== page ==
By Scott Krawitz, CEO, People Driven Solutions
While today’s cyber threats have seemingly innocuous names—Poodle or Heartbleed, for example—they can cost companies both large and small millions of dollars. Ransomware, hacking, phishing, worms, distributed denial-of-service (DDoS) and malware are just a few of the many ways that criminals access precious information, potentially destroying companies.
The risk to a company’s bottom line—and reputation—is enormous. Consider Yahoo’s stock dive after the company announced that 1 billion of its email accounts were compromised. That event also put at peril the company’s potential sale to Verizon for USD$4.8 billion.
Cyber security breaches can wipe out smaller companies simply because they do not possess the resources to employ full-time technology officers or other IT support to adequately monitor security.
Whether the threat comes from a cybercriminal, a competitor, a hacktivist with a political ax to grind or a disgruntled employee, the statistics are staggering: In 2015, British insurance company Lloyd’s of London estimated that cyber attacks cost companies USD$400 billion per year. By 2019, the cost of data breaches will be over USD$2 trillion globally, according to a study published by Juniper Research.
Below are ways that senior leadership should be thinking about security within their own companies:
Security Must Be Holistic
Remember when computers were stand-alone objects in an office? Not so long ago, companies had to worry about someone stealing a computer and taking their files. As the world has become increasingly digitized and connected, the risks have become unprecedented and pervasive.
Today, criminals can access a myriad of “resources” from many different angles. Every piece of information that flows through devices—desktop computers, mobile devices, tablets, laptops, connected devices known as the Internet of Things (IoT)—are points of exposure. Every piece of information that is online becomes an asset that can be hacked and compromised for malicious intent.
Employees Are the First Line of Security
Many executives do not know about a significant threat to their company’s security: their own staff. Social engineering, the psychological manipulation of users who unknowingly divulge confidential information, allows cyber criminals to gain the confidence of company employees. Their goal is usually to execute a larger and more complex fraudulent transaction. The problem is not the use or lack of security tools, but the employee who unknowingly becomes the security breach.
One of the latest tricks employed by criminals is to pretend to be a trusted executive. For example, an employee may receive a legitimate-looking email from the CEO or CFO, instructing them to wire money. Years ago, suspicious emails were easy to spot. Today, however, hacking schemes are more sophisticated, and employees are often duped.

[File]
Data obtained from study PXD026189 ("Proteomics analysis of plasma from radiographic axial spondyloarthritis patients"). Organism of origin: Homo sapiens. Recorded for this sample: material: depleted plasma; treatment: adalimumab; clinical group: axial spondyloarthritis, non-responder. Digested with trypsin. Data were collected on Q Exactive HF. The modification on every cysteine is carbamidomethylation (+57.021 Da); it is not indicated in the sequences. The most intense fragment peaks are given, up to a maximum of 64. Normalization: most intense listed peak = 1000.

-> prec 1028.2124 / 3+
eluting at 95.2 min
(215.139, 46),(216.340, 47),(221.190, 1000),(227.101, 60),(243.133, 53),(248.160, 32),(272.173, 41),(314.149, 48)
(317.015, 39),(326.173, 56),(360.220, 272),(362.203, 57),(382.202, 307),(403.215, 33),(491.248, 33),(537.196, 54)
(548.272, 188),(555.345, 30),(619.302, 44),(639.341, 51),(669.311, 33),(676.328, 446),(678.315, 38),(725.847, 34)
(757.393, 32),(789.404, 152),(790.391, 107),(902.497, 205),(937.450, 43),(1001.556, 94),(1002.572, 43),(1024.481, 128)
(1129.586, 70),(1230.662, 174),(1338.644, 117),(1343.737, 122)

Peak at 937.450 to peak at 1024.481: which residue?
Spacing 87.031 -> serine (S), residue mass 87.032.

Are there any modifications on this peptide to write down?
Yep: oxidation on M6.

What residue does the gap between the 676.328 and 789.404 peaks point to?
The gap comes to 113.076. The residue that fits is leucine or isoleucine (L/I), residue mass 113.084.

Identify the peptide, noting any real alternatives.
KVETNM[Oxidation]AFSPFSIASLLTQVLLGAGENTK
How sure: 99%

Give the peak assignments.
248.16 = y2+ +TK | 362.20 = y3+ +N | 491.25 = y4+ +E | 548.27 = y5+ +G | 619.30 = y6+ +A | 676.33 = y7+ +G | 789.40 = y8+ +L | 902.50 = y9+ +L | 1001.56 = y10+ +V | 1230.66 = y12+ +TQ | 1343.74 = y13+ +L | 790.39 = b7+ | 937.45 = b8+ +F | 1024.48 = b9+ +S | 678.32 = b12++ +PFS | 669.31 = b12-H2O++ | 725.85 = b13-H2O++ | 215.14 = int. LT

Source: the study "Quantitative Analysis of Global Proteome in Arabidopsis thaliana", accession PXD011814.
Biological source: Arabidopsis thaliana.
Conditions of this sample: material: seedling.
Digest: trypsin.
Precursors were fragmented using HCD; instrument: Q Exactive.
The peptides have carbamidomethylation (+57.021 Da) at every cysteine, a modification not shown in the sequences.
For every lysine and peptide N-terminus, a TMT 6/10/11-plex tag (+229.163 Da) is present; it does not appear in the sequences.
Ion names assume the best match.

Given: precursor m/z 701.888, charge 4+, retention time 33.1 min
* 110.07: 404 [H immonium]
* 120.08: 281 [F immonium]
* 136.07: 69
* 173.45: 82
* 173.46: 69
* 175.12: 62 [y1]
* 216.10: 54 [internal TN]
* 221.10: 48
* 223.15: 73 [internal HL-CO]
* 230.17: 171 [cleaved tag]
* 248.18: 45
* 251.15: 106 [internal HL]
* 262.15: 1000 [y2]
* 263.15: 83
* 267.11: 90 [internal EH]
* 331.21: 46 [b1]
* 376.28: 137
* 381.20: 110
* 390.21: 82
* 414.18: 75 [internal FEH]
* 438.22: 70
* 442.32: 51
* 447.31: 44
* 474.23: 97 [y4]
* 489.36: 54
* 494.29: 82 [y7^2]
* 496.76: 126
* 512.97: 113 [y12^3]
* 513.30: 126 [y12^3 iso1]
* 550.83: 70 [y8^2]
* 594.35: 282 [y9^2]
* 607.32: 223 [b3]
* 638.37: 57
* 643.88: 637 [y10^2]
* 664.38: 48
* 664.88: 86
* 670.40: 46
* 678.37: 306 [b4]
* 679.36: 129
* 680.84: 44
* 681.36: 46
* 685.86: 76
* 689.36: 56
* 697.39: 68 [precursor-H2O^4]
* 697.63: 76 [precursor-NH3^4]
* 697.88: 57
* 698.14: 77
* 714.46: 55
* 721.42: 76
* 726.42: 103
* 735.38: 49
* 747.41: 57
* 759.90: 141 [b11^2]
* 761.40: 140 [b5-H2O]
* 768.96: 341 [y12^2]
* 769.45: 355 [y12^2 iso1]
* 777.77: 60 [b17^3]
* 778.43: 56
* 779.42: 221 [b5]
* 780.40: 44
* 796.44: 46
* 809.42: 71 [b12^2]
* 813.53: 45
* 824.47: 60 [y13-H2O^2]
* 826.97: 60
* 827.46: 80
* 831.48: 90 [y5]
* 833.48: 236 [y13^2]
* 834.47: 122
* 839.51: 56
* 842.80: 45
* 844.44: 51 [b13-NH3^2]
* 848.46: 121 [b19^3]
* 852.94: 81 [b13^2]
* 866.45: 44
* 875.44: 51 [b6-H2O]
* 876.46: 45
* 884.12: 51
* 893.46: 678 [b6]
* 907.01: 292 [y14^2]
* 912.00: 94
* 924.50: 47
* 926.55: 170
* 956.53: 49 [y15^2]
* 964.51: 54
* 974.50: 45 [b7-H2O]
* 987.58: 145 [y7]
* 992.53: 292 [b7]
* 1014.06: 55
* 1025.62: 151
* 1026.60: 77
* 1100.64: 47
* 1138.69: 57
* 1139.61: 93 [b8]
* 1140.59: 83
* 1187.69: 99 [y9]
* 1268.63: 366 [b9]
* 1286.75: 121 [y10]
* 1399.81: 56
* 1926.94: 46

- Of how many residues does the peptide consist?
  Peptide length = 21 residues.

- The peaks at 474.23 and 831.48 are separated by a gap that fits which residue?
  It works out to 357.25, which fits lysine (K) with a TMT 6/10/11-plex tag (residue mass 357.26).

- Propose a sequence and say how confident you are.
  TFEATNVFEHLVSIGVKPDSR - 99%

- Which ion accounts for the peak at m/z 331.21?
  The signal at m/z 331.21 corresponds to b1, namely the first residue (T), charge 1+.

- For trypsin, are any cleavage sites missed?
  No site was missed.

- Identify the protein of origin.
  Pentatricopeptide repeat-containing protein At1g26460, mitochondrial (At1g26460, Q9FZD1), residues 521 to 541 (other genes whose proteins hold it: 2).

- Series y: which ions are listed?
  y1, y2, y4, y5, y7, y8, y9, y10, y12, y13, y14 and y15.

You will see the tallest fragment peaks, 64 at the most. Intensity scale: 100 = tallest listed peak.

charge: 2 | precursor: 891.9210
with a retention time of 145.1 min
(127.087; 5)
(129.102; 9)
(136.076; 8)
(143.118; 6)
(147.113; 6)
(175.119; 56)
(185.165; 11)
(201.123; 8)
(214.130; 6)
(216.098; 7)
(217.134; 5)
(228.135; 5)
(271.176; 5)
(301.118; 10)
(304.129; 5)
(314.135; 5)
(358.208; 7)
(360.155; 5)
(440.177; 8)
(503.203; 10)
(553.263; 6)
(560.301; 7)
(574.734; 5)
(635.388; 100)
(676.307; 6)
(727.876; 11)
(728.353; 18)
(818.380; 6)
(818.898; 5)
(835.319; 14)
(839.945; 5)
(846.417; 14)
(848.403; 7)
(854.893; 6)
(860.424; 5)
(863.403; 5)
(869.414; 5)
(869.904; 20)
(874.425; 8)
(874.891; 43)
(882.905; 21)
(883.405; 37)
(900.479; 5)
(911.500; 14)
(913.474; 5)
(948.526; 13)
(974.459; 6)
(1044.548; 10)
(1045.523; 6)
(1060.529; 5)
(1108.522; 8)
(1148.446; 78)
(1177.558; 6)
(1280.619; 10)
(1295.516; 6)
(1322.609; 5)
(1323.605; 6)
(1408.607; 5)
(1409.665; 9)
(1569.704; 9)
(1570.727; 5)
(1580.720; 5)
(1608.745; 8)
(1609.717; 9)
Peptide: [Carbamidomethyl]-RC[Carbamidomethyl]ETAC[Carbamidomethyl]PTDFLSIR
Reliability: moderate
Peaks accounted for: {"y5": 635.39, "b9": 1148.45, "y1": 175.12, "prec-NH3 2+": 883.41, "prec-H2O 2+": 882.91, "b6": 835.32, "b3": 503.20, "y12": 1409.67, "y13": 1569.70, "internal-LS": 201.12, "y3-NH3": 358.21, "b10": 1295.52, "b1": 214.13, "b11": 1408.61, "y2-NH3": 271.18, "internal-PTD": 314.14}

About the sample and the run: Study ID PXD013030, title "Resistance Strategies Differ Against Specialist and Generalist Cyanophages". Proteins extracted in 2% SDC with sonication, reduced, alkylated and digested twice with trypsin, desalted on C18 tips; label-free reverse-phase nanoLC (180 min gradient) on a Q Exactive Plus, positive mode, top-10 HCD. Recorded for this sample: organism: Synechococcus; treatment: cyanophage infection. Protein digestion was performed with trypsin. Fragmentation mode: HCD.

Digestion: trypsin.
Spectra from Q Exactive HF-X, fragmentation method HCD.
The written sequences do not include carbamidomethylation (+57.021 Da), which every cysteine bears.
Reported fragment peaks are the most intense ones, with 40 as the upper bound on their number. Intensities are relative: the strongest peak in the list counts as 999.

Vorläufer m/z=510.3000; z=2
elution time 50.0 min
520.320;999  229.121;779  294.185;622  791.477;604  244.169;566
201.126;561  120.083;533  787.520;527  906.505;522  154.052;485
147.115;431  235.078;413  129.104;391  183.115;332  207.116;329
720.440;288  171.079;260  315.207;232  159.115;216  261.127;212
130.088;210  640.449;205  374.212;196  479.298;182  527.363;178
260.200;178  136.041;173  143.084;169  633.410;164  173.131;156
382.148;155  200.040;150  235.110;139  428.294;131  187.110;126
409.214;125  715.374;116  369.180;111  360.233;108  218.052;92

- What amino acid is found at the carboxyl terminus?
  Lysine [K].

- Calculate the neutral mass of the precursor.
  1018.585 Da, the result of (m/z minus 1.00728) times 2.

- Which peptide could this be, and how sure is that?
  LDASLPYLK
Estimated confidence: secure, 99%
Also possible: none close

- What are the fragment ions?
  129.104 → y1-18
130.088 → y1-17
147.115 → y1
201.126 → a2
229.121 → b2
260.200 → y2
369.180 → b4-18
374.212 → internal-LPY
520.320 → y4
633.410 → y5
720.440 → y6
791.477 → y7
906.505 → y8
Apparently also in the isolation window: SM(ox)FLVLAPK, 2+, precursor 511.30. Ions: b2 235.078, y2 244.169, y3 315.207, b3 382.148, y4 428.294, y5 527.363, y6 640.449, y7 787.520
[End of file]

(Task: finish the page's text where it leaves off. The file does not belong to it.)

Employee awareness is key. Companies can spend millions of dollars to secure their systems, but must not forget to train their staff. Systems of verification should be put in place, including stopgap measures and policies to limit the damage caused by security breaches.
In addition to employee awareness and security protocols, other measures include password management, monitoring services, lock downs when it appears there is a data breach and minimum permission sets. An incident response plan is also critical: If the company is hacked, which employees handle it? What procedures are instantly implemented internally and externally?
One way to ensure employee awareness is to regularly hire a security firm to conduct a red team engagement. This exercise tests how deeply the outside firm can penetrate the company’s system. Red team experiments often expose weaknesses in employee awareness.
Solutions Must Be Right Sized
One might argue that security breaches are “right sized.” In other words, intruders will put in enough effort to equal the rewards. A burglar breaking into a house will not put much effort into the crime if an old TV and costume jewelry are the only items to steal. Another example is using a club to lock a steering wheel. This might be enough to deter some car thieves if it’s an old car, but not enough if it’s a Ferrari.
The key to ensuring safekeeping of your digital assets is to make sure that you protect them like a house and all its parts: the house’s architecture, as well as the tenants and possessions inside.
A right-sized solution begins with a security audit, which helps senior management understand a company’s blind spots. Ideally, the audit will be honed and focused, and the auditor must understand the business they are examining.
A reputable security consulting firm will help each company understand its unique risks. A few key questions: Is your company PCI (Payment Card Industry) compliant or, in the case of health care companies, HIPAA (Health Insurance Portability and Accountability Act) compliant? Alternatively, is there a standard that can be voluntarily adopted in order to differentiate your company?
Companies that are not compliant face a greater risk of a security breach but, more importantly, face potential lawsuits from consumers and fines from banks. Cleaning up the mess—remediation costs—adds to the bill. Lost revenue and a damaged reputation contribute to the long-term costs.
Why aren’t organizations doing a better job of protecting their assets? There is no greater risk a company faces than getting hacked. Most companies simply are not aware of the tremendous threat or perhaps they, ironically, have a false sense of security. Entire companies and businesses are on the line.
Categories: Best Practices FINANCES Guest contributors Technology